City’s presence looms large at 2015 Clerkenwell Design Week
On 19th May, City University London staged the Clerkenwell Design Week Fringe event titled, “Stories About the Z-Axis: The Art and Science of Extraordinary Structures”. The Clerkenwell Design Week, which was held from 19th to 21st May, celebrates the innovative design work coming out of the historic Clerkenwell design quarter.
Facilitated by the School of Mathematics, Computer Science and Engineering, the event showcased an exhibition of leading-edge architectural models of buildings and structures in the Oliver Thompson Lecture Theatre foyer. This exhibition garnered significant interest from guests.
An accomplished panel of engineers and architects was also on hand to explore the concept of the Z-Axis and the design concepts around some of the most extraordinary structures currently built and under construction. Sergio De Gaetano, principal, UK Director and Façade Engineering Practice Leader at Thornton Tomasetti, gave the attentive audience a glimpse into his practice’s fascinating design work in China and the USA. He also drew attention to Tilt, an operable steel and glass structure on the 94th floor of the John Hancock Centre in Chicago which allows visitors to hover 305m over the Windy City. Architect David Evans, Director of Lynch Architects, showcased the innovative ‘Zig Zag’ building design planned as part of the redevelopment of Victoria Street in the City of Westminster.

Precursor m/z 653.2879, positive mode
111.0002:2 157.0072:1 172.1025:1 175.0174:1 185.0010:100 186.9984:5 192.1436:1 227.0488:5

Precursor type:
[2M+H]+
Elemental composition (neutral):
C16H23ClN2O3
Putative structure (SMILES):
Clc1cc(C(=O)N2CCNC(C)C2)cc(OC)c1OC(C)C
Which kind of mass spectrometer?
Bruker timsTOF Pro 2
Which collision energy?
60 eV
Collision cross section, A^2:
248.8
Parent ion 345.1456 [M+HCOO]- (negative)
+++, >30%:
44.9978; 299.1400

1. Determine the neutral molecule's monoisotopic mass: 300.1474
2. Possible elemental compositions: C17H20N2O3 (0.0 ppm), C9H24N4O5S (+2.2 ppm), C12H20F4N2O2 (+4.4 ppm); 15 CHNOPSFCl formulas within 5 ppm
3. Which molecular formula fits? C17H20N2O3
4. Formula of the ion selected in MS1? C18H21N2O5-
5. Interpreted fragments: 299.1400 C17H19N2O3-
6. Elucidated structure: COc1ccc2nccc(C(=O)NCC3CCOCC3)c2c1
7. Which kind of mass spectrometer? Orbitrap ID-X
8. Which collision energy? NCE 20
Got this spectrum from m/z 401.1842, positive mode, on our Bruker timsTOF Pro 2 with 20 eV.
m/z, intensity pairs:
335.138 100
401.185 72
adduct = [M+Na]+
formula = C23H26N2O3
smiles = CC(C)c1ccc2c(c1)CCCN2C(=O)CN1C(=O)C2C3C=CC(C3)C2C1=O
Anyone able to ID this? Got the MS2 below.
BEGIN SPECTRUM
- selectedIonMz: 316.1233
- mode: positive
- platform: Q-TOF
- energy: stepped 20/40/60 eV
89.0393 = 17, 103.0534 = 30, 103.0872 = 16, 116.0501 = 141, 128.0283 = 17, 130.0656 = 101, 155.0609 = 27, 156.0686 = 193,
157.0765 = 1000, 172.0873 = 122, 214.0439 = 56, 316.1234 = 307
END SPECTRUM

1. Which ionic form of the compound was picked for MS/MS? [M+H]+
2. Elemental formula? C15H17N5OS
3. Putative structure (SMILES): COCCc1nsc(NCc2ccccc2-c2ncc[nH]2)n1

Tim Gledstone, an architect partner at Squire and Partners influenced by Japanese culture, shared novel approaches to design including the leaf tower. This is a speculative research project based on the premise that a tower can generate enough energy by harnessing available sunlight to supply 100 percent of the building’s electricity needs. Dr Jane Richards, a City engineering alumna and Director for Building Structures at WSP looked at some of the challenges peculiar to tall building design in London and other parts of the world. City’s close connection to Clerkenwell stretches back to 1894 in the University’s previous incarnation as the Northampton Institute, when it offered classes in horology, metal trades, and artistic crafts for industry.